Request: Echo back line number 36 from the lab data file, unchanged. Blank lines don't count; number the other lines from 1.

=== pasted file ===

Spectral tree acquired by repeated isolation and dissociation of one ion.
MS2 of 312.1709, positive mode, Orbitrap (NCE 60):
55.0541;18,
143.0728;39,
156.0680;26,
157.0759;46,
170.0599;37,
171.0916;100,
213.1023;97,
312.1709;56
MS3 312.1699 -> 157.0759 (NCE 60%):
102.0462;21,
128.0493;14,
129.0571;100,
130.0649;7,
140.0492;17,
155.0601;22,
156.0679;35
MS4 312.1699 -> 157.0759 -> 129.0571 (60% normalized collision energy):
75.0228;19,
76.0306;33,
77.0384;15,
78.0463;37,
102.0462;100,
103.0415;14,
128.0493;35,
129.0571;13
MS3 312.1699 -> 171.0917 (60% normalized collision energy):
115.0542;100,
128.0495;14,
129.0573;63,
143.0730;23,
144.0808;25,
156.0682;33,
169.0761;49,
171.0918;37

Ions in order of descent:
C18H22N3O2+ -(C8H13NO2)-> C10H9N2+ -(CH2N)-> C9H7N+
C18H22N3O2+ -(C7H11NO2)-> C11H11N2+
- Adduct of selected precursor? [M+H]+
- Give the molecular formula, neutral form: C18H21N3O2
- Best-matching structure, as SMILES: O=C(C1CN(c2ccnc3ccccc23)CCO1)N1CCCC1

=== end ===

171.0918;37